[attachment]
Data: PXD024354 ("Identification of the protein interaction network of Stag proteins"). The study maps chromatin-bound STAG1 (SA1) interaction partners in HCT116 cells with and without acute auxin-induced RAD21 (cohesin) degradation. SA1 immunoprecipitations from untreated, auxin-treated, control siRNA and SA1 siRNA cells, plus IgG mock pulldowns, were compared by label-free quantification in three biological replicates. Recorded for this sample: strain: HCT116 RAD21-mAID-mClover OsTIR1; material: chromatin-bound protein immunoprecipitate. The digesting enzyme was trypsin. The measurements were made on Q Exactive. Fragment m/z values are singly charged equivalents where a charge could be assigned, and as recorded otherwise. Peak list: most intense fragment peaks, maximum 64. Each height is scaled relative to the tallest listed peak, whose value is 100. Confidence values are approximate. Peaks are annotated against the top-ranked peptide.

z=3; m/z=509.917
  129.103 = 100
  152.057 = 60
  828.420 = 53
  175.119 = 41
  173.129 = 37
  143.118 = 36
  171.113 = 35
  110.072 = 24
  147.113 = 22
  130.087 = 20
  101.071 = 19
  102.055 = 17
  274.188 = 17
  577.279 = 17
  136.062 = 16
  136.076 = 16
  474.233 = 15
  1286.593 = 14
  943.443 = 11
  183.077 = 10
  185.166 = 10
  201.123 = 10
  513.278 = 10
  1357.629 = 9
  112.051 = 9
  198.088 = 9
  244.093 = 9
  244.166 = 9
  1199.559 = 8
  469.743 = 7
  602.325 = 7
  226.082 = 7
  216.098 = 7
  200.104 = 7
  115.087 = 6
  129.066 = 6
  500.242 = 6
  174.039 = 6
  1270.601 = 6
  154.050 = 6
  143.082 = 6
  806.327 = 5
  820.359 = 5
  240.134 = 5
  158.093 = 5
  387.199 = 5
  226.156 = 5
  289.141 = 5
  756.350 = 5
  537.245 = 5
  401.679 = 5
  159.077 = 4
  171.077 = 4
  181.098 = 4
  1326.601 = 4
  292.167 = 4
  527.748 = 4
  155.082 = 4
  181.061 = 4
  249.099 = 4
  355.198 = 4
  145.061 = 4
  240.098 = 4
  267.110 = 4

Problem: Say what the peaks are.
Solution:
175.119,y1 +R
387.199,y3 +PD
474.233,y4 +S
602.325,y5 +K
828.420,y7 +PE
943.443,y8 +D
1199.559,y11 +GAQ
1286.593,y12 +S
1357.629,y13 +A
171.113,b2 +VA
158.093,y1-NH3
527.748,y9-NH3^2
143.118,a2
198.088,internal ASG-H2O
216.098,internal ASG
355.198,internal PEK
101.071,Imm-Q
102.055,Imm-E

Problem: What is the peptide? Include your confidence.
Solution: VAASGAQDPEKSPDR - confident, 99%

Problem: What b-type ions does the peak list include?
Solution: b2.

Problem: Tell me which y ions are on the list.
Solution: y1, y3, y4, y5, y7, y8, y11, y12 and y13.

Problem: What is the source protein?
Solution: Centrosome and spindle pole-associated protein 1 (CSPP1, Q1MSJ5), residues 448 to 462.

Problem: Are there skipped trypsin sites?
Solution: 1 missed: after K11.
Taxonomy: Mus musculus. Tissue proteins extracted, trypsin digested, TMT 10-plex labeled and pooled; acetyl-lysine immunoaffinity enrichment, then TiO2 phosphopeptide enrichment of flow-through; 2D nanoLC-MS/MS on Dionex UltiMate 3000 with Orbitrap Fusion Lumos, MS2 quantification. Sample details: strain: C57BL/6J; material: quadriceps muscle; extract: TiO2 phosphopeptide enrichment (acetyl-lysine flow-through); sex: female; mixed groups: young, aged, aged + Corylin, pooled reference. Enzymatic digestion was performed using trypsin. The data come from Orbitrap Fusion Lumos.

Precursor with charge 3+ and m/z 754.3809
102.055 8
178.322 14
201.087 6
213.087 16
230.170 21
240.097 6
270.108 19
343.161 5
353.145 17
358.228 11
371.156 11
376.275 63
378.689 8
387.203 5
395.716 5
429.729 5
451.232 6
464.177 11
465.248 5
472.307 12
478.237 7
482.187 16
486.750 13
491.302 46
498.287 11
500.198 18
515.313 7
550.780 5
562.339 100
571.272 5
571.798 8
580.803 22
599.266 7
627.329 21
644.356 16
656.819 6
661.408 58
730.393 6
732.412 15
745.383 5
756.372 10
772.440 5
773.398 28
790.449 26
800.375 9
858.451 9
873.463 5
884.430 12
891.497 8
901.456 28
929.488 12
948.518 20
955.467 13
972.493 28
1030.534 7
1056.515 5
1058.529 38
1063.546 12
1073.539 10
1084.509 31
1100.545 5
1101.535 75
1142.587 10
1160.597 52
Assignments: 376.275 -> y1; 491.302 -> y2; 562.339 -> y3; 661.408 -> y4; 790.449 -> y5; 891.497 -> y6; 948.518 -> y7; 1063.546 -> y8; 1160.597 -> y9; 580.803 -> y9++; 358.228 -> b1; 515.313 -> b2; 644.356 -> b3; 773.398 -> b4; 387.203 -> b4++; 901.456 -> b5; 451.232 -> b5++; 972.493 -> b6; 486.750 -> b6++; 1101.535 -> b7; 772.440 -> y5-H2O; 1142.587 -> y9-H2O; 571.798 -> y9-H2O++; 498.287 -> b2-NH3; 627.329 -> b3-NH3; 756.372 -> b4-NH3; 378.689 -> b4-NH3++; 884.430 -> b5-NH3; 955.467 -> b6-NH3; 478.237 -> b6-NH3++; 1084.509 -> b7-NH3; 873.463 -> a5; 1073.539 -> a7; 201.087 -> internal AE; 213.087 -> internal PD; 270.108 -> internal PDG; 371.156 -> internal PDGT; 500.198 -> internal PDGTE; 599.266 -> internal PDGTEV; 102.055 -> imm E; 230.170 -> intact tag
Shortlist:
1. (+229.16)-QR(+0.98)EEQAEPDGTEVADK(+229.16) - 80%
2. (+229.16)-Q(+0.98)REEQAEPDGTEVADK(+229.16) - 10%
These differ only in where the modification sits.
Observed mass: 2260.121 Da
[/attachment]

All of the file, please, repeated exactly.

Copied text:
Data: PXD024354 ("Identification of the protein interaction network of Stag proteins"). The study maps chromatin-bound STAG1 (SA1) interaction partners in HCT116 cells with and without acute auxin-induced RAD21 (cohesin) degradation. SA1 immunoprecipitations from untreated, auxin-treated, control siRNA and SA1 siRNA cells, plus IgG mock pulldowns, were compared by label-free quantification in three biological replicates. Recorded for this sample: strain: HCT116 RAD21-mAID-mClover OsTIR1; material: chromatin-bound protein immunoprecipitate. The digesting enzyme was trypsin. The measurements were made on Q Exactive. Fragment m/z values are singly charged equivalents where a charge could be assigned, and as recorded otherwise. Peak list: most intense fragment peaks, maximum 64. Each height is scaled relative to the tallest listed peak, whose value is 100. Confidence values are approximate. Peaks are annotated against the top-ranked peptide.

z=3; m/z=509.917
  129.103 = 100
  152.057 = 60
  828.420 = 53
  175.119 = 41
  173.129 = 37
  143.118 = 36
  171.113 = 35
  110.072 = 24
  147.113 = 22
  130.087 = 20
  101.071 = 19
  102.055 = 17
  274.188 = 17
  577.279 = 17
  136.062 = 16
  136.076 = 16
  474.233 = 15
  1286.593 = 14
  943.443 = 11
  183.077 = 10
  185.166 = 10
  201.123 = 10
  513.278 = 10
  1357.629 = 9
  112.051 = 9
  198.088 = 9
  244.093 = 9
  244.166 = 9
  1199.559 = 8
  469.743 = 7
  602.325 = 7
  226.082 = 7
  216.098 = 7
  200.104 = 7
  115.087 = 6
  129.066 = 6
  500.242 = 6
  174.039 = 6
  1270.601 = 6
  154.050 = 6
  143.082 = 6
  806.327 = 5
  820.359 = 5
  240.134 = 5
  158.093 = 5
  387.199 = 5
  226.156 = 5
  289.141 = 5
  756.350 = 5
  537.245 = 5
  401.679 = 5
  159.077 = 4
  171.077 = 4
  181.098 = 4
  1326.601 = 4
  292.167 = 4
  527.748 = 4
  155.082 = 4
  181.061 = 4
  249.099 = 4
  355.198 = 4
  145.061 = 4
  240.098 = 4
  267.110 = 4

Problem: Say what the peaks are.
Solution:
175.119,y1 +R
387.199,y3 +PD
474.233,y4 +S
602.325,y5 +K
828.420,y7 +PE
943.443,y8 +D
1199.559,y11 +GAQ
1286.593,y12 +S
1357.629,y13 +A
171.113,b2 +VA
158.093,y1-NH3
527.748,y9-NH3^2
143.118,a2
198.088,internal ASG-H2O
216.098,internal ASG
355.198,internal PEK
101.071,Imm-Q
102.055,Imm-E

Problem: What is the peptide? Include your confidence.
Solution: VAASGAQDPEKSPDR - confident, 99%

Problem: What b-type ions does the peak list include?
Solution: b2.

Problem: Tell me which y ions are on the list.
Solution: y1, y3, y4, y5, y7, y8, y11, y12 and y13.

Problem: What is the source protein?
Solution: Centrosome and spindle pole-associated protein 1 (CSPP1, Q1MSJ5), residues 448 to 462.

Problem: Are there skipped trypsin sites?
Solution: 1 missed: after K11.
Taxonomy: Mus musculus. Tissue proteins extracted, trypsin digested, TMT 10-plex labeled and pooled; acetyl-lysine immunoaffinity enrichment, then TiO2 phosphopeptide enrichment of flow-through; 2D nanoLC-MS/MS on Dionex UltiMate 3000 with Orbitrap Fusion Lumos, MS2 quantification. Sample details: strain: C57BL/6J; material: quadriceps muscle; extract: TiO2 phosphopeptide enrichment (acetyl-lysine flow-through); sex: female; mixed groups: young, aged, aged + Corylin, pooled reference. Enzymatic digestion was performed using trypsin. The data come from Orbitrap Fusion Lumos.

Precursor with charge 3+ and m/z 754.3809
102.055 8
178.322 14
201.087 6
213.087 16
230.170 21
240.097 6
270.108 19
343.161 5
353.145 17
358.228 11
371.156 11
376.275 63
378.689 8
387.203 5
395.716 5
429.729 5
451.232 6
464.177 11
465.248 5
472.307 12
478.237 7
482.187 16
486.750 13
491.302 46
498.287 11
500.198 18
515.313 7
550.780 5
562.339 100
571.272 5
571.798 8
580.803 22
599.266 7
627.329 21
644.356 16
656.819 6
661.408 58
730.393 6
732.412 15
745.383 5
756.372 10
772.440 5
773.398 28
790.449 26
800.375 9
858.451 9
873.463 5
884.430 12
891.497 8
901.456 28
929.488 12
948.518 20
955.467 13
972.493 28
1030.534 7
1056.515 5
1058.529 38
1063.546 12
1073.539 10
1084.509 31
1100.545 5
1101.535 75
1142.587 10
1160.597 52
Assignments: 376.275 -> y1; 491.302 -> y2; 562.339 -> y3; 661.408 -> y4; 790.449 -> y5; 891.497 -> y6; 948.518 -> y7; 1063.546 -> y8; 1160.597 -> y9; 580.803 -> y9++; 358.228 -> b1; 515.313 -> b2; 644.356 -> b3; 773.398 -> b4; 387.203 -> b4++; 901.456 -> b5; 451.232 -> b5++; 972.493 -> b6; 486.750 -> b6++; 1101.535 -> b7; 772.440 -> y5-H2O; 1142.587 -> y9-H2O; 571.798 -> y9-H2O++; 498.287 -> b2-NH3; 627.329 -> b3-NH3; 756.372 -> b4-NH3; 378.689 -> b4-NH3++; 884.430 -> b5-NH3; 955.467 -> b6-NH3; 478.237 -> b6-NH3++; 1084.509 -> b7-NH3; 873.463 -> a5; 1073.539 -> a7; 201.087 -> internal AE; 213.087 -> internal PD; 270.108 -> internal PDG; 371.156 -> internal PDGT; 500.198 -> internal PDGTE; 599.266 -> internal PDGTEV; 102.055 -> imm E; 230.170 -> intact tag
Shortlist:
1. (+229.16)-QR(+0.98)EEQAEPDGTEVADK(+229.16) - 80%
2. (+229.16)-Q(+0.98)REEQAEPDGTEVADK(+229.16) - 10%
These differ only in where the modification sits.
Observed mass: 2260.121 Da